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Catechumenate (RCIA)

What is the Catechumenate (RCIA)?

The Rite of Christian Initiation of Adults (RCIA) is the official ritual text of the Church which directs, supports and sustains the way of faith and conversion by which adults (and children who have reached the age of reason) are initiated into the Catholic Church. Although many Catholics are not familiar with it, the Rite of Christian Initiation of Adults was restored to the Church in 1972 at the request of the Second Vatican Council as the normative way by which adults (and children who have reached the age of reason) are to be initiated into the Catholic Church.

The rite is called: The Rite of Christian Initiation of Adults
The process is called: The Catechumenate

In 1988, the National Conference of Catholic Bishops of the United States of America published the ritual text we now use.

The RCIA is normative for the Christian initiation of adults and children of catechetical age. The initiation of catechumens is a gradual process that takes place within the community of the faithful.


How do I become a Catholic?

Liturgy Training Publications offers a short, free video on the (RCIA) Christian Initiation Process.


From the Rite of Christian Initiation of Adults

“The initiation of catechumens is a gradual process that takes place within the community of the faithful. By joining the catechumens in reflecting on the value of the paschal mystery and by renewing their own conversion, the faithful provide an example that will help the catechumens to obey the Holy Spirit more generously.” (RCIA # 4)

“As a general rule, parish priests (pastors) should make use of the rite of initiation in such a way that the sacraments themselves are celebrated at the Easter Vigil and the rite of election takes place on the First Sunday of Lent.” (RCIA #17)

“At the conclusion of the period of the catechumenate, a rite of sending the catechumens to their rite of election by the bishop may be celebrated in parishes…” (RCIA #106)

“Before the rite of election is celebrated, the catechumens are expected to have undergone a conversion in mind and in action and to have developed a sufficient acquaintance with Christian teaching as well as a spirit of faith and charity.” (RCIA #120)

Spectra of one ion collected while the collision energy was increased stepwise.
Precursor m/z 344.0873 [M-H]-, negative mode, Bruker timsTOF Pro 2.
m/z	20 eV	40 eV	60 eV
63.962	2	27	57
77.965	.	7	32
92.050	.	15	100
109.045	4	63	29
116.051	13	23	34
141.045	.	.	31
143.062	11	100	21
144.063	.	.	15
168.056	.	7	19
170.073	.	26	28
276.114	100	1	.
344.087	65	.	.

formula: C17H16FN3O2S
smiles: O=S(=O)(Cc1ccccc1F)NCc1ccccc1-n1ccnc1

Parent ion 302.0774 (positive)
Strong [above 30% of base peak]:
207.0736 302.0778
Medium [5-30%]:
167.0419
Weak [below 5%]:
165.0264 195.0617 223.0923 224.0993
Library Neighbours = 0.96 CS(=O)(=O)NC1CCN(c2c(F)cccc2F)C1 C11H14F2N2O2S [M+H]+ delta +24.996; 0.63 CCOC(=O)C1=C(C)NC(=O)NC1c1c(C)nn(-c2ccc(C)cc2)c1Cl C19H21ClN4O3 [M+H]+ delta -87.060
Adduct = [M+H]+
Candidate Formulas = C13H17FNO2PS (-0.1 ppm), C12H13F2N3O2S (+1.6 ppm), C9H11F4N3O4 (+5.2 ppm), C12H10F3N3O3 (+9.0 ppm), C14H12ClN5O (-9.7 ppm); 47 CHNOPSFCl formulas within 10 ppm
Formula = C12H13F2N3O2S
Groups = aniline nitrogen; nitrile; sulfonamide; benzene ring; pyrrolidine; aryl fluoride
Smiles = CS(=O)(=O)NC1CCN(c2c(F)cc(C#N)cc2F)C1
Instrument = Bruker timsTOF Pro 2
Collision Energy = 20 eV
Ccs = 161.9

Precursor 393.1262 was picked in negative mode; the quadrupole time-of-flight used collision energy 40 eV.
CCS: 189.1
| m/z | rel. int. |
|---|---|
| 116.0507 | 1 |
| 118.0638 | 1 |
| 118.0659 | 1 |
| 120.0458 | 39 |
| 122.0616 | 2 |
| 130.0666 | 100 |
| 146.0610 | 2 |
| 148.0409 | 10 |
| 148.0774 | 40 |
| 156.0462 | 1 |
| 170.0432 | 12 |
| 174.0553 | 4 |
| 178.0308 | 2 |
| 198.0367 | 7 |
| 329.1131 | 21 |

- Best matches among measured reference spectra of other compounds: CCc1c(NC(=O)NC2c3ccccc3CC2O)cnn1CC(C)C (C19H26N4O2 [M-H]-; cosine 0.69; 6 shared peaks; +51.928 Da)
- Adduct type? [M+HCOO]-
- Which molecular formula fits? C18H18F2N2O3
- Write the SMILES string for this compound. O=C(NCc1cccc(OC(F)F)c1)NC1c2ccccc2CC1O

“The election, marked with a rite of such solemnity, is the focal point of the Church’s concern for the catechumens. Admission to election there belongs to the bishop, and the presiding celebrant for the rite of election is the bishop himself.” (RCIA #121)

“The period of purification and enlightenment, which the rite of election begins, customarily coincides with Lent.” (RCIA #138) This is a period of more intense spiritual preparation, consisting more in interior reflection than in catechetical instruction, and is intended to purify the minds and hearts of the elect as they search their own consciences and do penance.” (RCIA #139)

 

RCIA History

History of the Roman Catholic Christian Initiation Process

Early Church  Small communities that took individuals into their company and introduced them to their way of life. Religious persecution prevailed and so a strong faith was demanded in the face of possible martyrdom.

100 – 200 AD
Initiation began to take on formal shape and requirements – the beginnings of a “Catechumenate” as we know it.  The conversion of Gentiles called for a more comprehensive formation in the Judeo-Christian tradition.

Third – Fourth Centuries
Most developed structure (at least 3-year process). The peace of Constantine in 315 AD made Christianity legal; now there were large numbers of candidates, but poor quality control. Although this was the time of the most developed structure, during this period there were a variety of models of Christian initiation developed in the various local communities.

Fifth Century
Disintegration of the catechumenate occurred because large numbers of people were being baptized and the practice of infant baptism became normative. In the West, confirmation and Eucharist were separated from Baptism.